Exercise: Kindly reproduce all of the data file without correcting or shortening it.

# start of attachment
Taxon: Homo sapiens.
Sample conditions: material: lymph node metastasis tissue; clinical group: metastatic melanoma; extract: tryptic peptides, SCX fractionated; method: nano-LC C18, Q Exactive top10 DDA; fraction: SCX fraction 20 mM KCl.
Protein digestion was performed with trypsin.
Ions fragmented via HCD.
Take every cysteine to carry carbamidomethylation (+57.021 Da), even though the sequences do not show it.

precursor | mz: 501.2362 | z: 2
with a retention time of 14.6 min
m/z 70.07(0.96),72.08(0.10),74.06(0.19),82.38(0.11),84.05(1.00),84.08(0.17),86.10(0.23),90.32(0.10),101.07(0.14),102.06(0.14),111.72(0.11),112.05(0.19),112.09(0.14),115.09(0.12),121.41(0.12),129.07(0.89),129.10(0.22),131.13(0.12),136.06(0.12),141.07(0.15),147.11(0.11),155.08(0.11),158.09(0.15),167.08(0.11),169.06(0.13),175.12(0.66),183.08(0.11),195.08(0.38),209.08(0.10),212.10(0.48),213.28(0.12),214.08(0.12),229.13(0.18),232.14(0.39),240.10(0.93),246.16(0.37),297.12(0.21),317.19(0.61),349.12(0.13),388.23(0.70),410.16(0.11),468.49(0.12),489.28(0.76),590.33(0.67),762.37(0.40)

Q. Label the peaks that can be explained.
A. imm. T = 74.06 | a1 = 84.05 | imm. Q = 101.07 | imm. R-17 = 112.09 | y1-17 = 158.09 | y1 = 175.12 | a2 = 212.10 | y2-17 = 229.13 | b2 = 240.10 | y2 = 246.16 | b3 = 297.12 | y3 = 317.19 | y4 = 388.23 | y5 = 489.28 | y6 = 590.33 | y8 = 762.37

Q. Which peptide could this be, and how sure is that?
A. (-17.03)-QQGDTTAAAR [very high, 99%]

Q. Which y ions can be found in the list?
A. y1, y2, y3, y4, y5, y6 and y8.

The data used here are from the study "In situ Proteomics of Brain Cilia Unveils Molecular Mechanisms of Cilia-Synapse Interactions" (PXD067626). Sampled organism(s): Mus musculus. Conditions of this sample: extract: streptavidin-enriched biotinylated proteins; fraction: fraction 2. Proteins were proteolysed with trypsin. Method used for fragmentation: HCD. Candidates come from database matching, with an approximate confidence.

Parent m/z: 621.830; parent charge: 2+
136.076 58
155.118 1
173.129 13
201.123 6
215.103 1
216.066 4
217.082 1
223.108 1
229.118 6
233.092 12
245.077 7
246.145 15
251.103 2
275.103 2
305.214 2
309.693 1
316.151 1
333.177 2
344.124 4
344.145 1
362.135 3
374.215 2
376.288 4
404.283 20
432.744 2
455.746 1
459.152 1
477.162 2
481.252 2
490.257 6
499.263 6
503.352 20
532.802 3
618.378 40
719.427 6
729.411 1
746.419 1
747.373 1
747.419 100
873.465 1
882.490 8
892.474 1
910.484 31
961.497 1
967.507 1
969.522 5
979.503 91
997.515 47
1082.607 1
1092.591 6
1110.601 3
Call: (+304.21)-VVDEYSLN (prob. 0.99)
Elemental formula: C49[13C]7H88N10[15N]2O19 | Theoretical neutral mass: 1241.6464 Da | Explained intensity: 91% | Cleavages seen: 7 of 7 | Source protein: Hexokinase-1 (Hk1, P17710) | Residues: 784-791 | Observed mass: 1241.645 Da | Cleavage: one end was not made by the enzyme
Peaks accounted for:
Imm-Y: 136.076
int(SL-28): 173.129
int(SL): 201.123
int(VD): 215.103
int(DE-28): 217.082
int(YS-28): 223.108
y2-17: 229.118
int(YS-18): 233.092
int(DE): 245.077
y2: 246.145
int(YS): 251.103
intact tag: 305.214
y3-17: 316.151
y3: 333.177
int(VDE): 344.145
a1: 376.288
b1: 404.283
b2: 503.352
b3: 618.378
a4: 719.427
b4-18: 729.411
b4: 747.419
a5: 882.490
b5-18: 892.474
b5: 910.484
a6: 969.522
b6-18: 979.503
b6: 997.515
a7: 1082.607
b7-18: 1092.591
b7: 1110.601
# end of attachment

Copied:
Taxon: Homo sapiens.
Sample conditions: material: lymph node metastasis tissue; clinical group: metastatic melanoma; extract: tryptic peptides, SCX fractionated; method: nano-LC C18, Q Exactive top10 DDA; fraction: SCX fraction 20 mM KCl.
Protein digestion was performed with trypsin.
Ions fragmented via HCD.
Take every cysteine to carry carbamidomethylation (+57.021 Da), even though the sequences do not show it.

precursor | mz: 501.2362 | z: 2
with a retention time of 14.6 min
m/z 70.07(0.96),72.08(0.10),74.06(0.19),82.38(0.11),84.05(1.00),84.08(0.17),86.10(0.23),90.32(0.10),101.07(0.14),102.06(0.14),111.72(0.11),112.05(0.19),112.09(0.14),115.09(0.12),121.41(0.12),129.07(0.89),129.10(0.22),131.13(0.12),136.06(0.12),141.07(0.15),147.11(0.11),155.08(0.11),158.09(0.15),167.08(0.11),169.06(0.13),175.12(0.66),183.08(0.11),195.08(0.38),209.08(0.10),212.10(0.48),213.28(0.12),214.08(0.12),229.13(0.18),232.14(0.39),240.10(0.93),246.16(0.37),297.12(0.21),317.19(0.61),349.12(0.13),388.23(0.70),410.16(0.11),468.49(0.12),489.28(0.76),590.33(0.67),762.37(0.40)

Q. Label the peaks that can be explained.
A. imm. T = 74.06 | a1 = 84.05 | imm. Q = 101.07 | imm. R-17 = 112.09 | y1-17 = 158.09 | y1 = 175.12 | a2 = 212.10 | y2-17 = 229.13 | b2 = 240.10 | y2 = 246.16 | b3 = 297.12 | y3 = 317.19 | y4 = 388.23 | y5 = 489.28 | y6 = 590.33 | y8 = 762.37

Q. Which peptide could this be, and how sure is that?
A. (-17.03)-QQGDTTAAAR [very high, 99%]

Q. Which y ions can be found in the list?
A. y1, y2, y3, y4, y5, y6 and y8.

The data used here are from the study "In situ Proteomics of Brain Cilia Unveils Molecular Mechanisms of Cilia-Synapse Interactions" (PXD067626). Sampled organism(s): Mus musculus. Conditions of this sample: extract: streptavidin-enriched biotinylated proteins; fraction: fraction 2. Proteins were proteolysed with trypsin. Method used for fragmentation: HCD. Candidates come from database matching, with an approximate confidence.

Parent m/z: 621.830; parent charge: 2+
136.076 58
155.118 1
173.129 13
201.123 6
215.103 1
216.066 4
217.082 1
223.108 1
229.118 6
233.092 12
245.077 7
246.145 15
251.103 2
275.103 2
305.214 2
309.693 1
316.151 1
333.177 2
344.124 4
344.145 1
362.135 3
374.215 2
376.288 4
404.283 20
432.744 2
455.746 1
459.152 1
477.162 2
481.252 2
490.257 6
499.263 6
503.352 20
532.802 3
618.378 40
719.427 6
729.411 1
746.419 1
747.373 1
747.419 100
873.465 1
882.490 8
892.474 1
910.484 31
961.497 1
967.507 1
969.522 5
979.503 91
997.515 47
1082.607 1
1092.591 6
1110.601 3
Call: (+304.21)-VVDEYSLN (prob. 0.99)
Elemental formula: C49[13C]7H88N10[15N]2O19 | Theoretical neutral mass: 1241.6464 Da | Explained intensity: 91% | Cleavages seen: 7 of 7 | Source protein: Hexokinase-1 (Hk1, P17710) | Residues: 784-791 | Observed mass: 1241.645 Da | Cleavage: one end was not made by the enzyme
Peaks accounted for:
Imm-Y: 136.076
int(SL-28): 173.129
int(SL): 201.123
int(VD): 215.103
int(DE-28): 217.082
int(YS-28): 223.108
y2-17: 229.118
int(YS-18): 233.092
int(DE): 245.077
y2: 246.145
int(YS): 251.103
intact tag: 305.214
y3-17: 316.151
y3: 333.177
int(VDE): 344.145
a1: 376.288
b1: 404.283
b2: 503.352
b3: 618.378
a4: 719.427
b4-18: 729.411
b4: 747.419
a5: 882.490
b5-18: 892.474
b5: 910.484
a6: 969.522
b6-18: 979.503
b6: 997.515
a7: 1082.607
b7-18: 1092.591
b7: 1110.601